Got a spare $10 million? The Weeknd shows us how pop is an expensive gamble (Op-Ed)
There’s a reason why your fave indie/boutique/bedroom imprints don’t do pop. It doesn’t come cheap.
The economics of getting a polished pop song with a fetching music video into the market and up the international charts is riskier than cryptocurrency.
Creating a pop hit is like owning a racehorse. From writing sessions to the artist’s makeup and hair, the production, plugging, promoting on TV. The entire process, what the punter doesn’t see, is a money pit.
The Weeknd splashed out big time with his Super Bowl 55 performance, and this time the world got a glimpse at the receipts.
The Canadian R&B star had the biggest hit in the world last year with ‘Blinding Lights,’ but still managed to get precisely zero nominations for the Grammy Awards and he remains an elusive character outside of his fanbase.
We know that, because social media and search engines were flooded with questions alone the line of “Who Is The Weekend”.
For millions of casual music fans, he’s the guy whose song was lip-synced by Tom Cruise on late-night U.S. TV. Oh, and he dated Selena Gomez for a bit.
So when the NFL came calling, Abel Tesfaye didn’t muck about. In just 15 minutes, he ripped out a medley of eight numbers, and put up almost A$10 million of his own cash to “make this half-time show be what he envisioned,” Billboard reported.
The NFL, the elite league of the ‘sport of kings’, historically doesn’t pay its performers. For The Weeknd, Prince, Springsteen and all the stars who’ve strutted the game’s big stage, it’s all about the exposure. That’s an excruciating anomaly worth a deep look, but not here.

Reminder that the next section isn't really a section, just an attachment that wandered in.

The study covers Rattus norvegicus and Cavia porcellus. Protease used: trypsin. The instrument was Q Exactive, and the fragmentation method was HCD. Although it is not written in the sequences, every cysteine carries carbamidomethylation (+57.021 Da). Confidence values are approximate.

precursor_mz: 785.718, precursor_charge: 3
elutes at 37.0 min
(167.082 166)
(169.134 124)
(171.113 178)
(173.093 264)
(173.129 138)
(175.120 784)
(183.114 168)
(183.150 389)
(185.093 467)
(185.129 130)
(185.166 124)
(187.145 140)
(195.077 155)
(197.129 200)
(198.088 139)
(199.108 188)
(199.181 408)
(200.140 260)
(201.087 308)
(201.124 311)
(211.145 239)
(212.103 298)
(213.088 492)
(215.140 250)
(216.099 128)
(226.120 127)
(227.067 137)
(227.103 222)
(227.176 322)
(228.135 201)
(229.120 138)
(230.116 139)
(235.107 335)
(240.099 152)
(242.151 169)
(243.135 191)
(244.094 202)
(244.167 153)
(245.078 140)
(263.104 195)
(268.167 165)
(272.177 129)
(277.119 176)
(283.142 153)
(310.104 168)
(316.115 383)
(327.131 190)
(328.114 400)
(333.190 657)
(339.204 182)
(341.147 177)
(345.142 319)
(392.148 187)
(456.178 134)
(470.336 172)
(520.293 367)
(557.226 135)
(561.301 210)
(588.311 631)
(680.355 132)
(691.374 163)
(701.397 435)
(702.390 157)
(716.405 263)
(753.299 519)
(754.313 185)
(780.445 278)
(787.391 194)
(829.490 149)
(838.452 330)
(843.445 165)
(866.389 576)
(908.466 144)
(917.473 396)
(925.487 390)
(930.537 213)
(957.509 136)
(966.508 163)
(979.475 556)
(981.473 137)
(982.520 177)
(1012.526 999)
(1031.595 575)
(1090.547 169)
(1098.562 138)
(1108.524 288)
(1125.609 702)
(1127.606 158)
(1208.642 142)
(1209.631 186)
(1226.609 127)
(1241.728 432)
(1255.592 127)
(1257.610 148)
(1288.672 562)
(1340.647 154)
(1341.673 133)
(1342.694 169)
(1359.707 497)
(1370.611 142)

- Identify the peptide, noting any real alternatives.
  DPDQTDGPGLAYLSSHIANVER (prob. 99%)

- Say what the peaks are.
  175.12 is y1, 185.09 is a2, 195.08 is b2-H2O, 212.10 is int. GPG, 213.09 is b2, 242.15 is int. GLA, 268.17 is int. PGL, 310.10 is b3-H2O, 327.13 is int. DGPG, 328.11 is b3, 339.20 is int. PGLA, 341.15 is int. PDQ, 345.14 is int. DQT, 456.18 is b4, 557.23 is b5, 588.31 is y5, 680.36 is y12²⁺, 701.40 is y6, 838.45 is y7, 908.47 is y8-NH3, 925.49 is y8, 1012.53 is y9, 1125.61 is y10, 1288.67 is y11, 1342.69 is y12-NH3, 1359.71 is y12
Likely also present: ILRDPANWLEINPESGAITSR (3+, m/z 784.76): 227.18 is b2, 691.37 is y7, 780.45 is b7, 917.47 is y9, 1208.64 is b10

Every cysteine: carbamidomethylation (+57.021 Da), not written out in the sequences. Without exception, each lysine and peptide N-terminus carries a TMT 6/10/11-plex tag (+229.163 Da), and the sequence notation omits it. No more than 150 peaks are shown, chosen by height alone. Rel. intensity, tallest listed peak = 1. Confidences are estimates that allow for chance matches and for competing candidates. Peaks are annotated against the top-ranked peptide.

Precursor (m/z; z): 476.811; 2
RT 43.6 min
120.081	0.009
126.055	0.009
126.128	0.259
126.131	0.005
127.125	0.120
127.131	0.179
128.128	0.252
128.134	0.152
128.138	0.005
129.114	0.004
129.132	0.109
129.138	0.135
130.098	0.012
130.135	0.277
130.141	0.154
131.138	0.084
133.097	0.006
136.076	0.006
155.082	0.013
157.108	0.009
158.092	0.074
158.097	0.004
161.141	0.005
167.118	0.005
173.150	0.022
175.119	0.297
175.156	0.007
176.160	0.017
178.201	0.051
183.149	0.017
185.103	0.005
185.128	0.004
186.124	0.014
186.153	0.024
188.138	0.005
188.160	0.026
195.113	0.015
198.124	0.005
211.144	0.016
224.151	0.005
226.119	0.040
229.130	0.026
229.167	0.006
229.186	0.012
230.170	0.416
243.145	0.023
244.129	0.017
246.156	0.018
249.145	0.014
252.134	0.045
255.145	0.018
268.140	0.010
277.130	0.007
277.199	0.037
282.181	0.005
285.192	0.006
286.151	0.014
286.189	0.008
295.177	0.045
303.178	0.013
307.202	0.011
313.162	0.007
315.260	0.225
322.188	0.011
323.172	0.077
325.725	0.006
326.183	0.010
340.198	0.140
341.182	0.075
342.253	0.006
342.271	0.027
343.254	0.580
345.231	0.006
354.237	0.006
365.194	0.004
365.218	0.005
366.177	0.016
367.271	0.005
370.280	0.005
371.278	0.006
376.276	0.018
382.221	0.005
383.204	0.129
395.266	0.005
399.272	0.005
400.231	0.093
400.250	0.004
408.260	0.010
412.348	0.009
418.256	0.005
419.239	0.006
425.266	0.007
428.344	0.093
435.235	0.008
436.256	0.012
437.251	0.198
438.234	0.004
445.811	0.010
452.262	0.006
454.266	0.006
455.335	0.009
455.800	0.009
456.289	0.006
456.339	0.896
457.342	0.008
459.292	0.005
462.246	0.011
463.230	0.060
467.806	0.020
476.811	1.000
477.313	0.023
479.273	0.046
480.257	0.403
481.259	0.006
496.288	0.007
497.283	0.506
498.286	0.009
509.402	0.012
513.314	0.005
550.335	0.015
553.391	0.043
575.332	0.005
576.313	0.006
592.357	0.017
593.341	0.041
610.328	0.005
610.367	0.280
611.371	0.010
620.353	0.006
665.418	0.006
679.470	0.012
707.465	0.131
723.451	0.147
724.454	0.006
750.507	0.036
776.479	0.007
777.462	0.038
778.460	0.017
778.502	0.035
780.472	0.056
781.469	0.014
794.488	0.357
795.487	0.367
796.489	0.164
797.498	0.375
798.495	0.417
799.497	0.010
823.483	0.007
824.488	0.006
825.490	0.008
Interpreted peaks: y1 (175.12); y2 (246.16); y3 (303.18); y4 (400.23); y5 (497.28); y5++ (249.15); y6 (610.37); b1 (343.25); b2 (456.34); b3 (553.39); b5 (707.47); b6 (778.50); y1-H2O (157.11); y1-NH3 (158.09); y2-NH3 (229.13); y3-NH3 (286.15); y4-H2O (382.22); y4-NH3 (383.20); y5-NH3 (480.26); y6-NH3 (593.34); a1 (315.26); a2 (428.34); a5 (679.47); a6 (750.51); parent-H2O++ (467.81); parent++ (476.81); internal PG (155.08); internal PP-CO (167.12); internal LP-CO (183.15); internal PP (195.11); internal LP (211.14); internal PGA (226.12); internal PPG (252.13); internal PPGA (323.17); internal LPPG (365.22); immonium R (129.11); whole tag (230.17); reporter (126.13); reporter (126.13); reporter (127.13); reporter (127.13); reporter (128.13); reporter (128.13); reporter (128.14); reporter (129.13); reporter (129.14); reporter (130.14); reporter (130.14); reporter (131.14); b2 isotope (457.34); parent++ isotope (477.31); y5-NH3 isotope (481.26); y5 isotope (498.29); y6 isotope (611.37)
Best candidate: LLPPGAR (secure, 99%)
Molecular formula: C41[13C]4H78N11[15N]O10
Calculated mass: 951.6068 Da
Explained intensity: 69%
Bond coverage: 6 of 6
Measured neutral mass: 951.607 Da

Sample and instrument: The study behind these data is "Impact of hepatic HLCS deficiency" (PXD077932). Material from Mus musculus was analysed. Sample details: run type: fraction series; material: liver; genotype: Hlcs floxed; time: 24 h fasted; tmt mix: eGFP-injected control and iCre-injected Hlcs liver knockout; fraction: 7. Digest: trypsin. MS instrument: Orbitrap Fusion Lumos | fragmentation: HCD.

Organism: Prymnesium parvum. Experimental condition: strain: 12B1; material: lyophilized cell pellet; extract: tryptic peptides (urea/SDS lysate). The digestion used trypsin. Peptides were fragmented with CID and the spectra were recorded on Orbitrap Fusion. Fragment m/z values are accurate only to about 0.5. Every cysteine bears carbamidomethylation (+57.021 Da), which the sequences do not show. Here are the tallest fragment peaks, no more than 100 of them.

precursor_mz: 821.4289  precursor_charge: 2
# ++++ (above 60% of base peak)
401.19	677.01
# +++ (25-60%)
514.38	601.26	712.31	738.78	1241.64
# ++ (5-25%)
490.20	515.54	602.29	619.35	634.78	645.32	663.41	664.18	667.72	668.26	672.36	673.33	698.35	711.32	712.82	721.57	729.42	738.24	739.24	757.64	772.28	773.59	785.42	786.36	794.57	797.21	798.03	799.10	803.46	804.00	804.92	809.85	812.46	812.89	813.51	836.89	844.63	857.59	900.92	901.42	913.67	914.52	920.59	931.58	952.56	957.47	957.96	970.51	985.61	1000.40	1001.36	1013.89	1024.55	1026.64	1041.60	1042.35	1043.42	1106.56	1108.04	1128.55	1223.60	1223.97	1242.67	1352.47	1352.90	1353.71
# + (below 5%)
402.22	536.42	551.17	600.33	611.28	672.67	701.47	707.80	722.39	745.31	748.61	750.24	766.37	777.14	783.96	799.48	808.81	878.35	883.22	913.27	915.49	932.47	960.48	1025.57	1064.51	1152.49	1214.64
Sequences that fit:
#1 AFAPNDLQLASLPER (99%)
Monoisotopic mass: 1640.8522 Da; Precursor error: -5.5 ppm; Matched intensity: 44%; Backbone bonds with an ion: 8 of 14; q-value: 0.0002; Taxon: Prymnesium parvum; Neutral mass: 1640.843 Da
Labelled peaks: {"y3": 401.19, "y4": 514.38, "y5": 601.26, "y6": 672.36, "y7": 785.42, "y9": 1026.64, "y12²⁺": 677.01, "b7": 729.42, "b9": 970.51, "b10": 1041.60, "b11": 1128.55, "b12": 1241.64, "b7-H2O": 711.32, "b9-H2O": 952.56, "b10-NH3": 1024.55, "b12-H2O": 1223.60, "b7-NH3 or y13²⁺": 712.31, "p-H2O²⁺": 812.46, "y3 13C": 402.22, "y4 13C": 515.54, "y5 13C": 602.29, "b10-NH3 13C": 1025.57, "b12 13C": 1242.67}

The Weeknd, still smarting from his Grammys snub, took a punt. And took it to another level.
Will he make the money back? Well, rich people would say you can never get that money back, but he’ll get a ROI over time.
In better times, The Weeknd would have announced a tour right after the final buzzer. We’re not in those times, so he’ll anticipate streams to do all the lifting.
As the roughest of guides, The Weeknd would need to punch 2 billion extra streams to make that money on Spotify. Other platforms pay at a higher rate.
It’s very do-able for a streaming superstar like The Weeknd, whose ‘Blinding Lights’ is closing in on 2 billion streams on Spotify, ‘The Hills’ has 1.13 billion, and multiple other songs are in the hundreds of million plays on the service.
To capitalize on his 15 minutes, The Weeknd released his 18-track The Highlights collection, which sits at No. 5 on the U.K.’s midweek chart. His total music sales lifted 385% in the U.S. soon after his 7th February performance, according to data published by Billboard.
Bear in mind, the mainstream advertisers who participate in the Super Bowl pay the highest advertising rate for any show, anywhere. He could snag a sponsorship deal with a brand through his Super Bowl association which would pay off that A$10 million outlay.
If $10 million sounds like a lot, consider that’s how much it cost to make Robin Thicke’s ‘Blurred Lines’ a hit.
We got to study the score sheet back in 2015, when its songwriters were sued by Marvin Gaye’s estate.
An executive at Universal Music Group, which had released and distributed the hit, told the court that overheads to create ‘Blurred Lines’ came in at US$6.9 million, or roughly that A$10 million mark, a sum that covers promotion, marketing and taking Thicke and his entourage around the world to force that ear worm into folks’ heads.
It’s worth noting, Thicke had at the time made US$5.66 million from the song, while wingman Pharrell Williams made US$5.15 million. It’s also worth noting, ‘Blurred Lines’ is now canceled. And Thicke’s follow-up album stiffed.
There are exceptions to the rule. Tones And I’s ‘Dance Monkey’ was made on a shoestring compared with Thicke’s one-hit wonder.
With a great song and talent, the barriers of entry for pop are lowered. ‘Blurred Lines,’ however, is not the exception.
So, next time you freak at the price of fuel or avocado toast at your local, consider the price of pop. It’s more than you’ve got.
This article originally appeared on The Industry Observer, which is now part of The Music Network.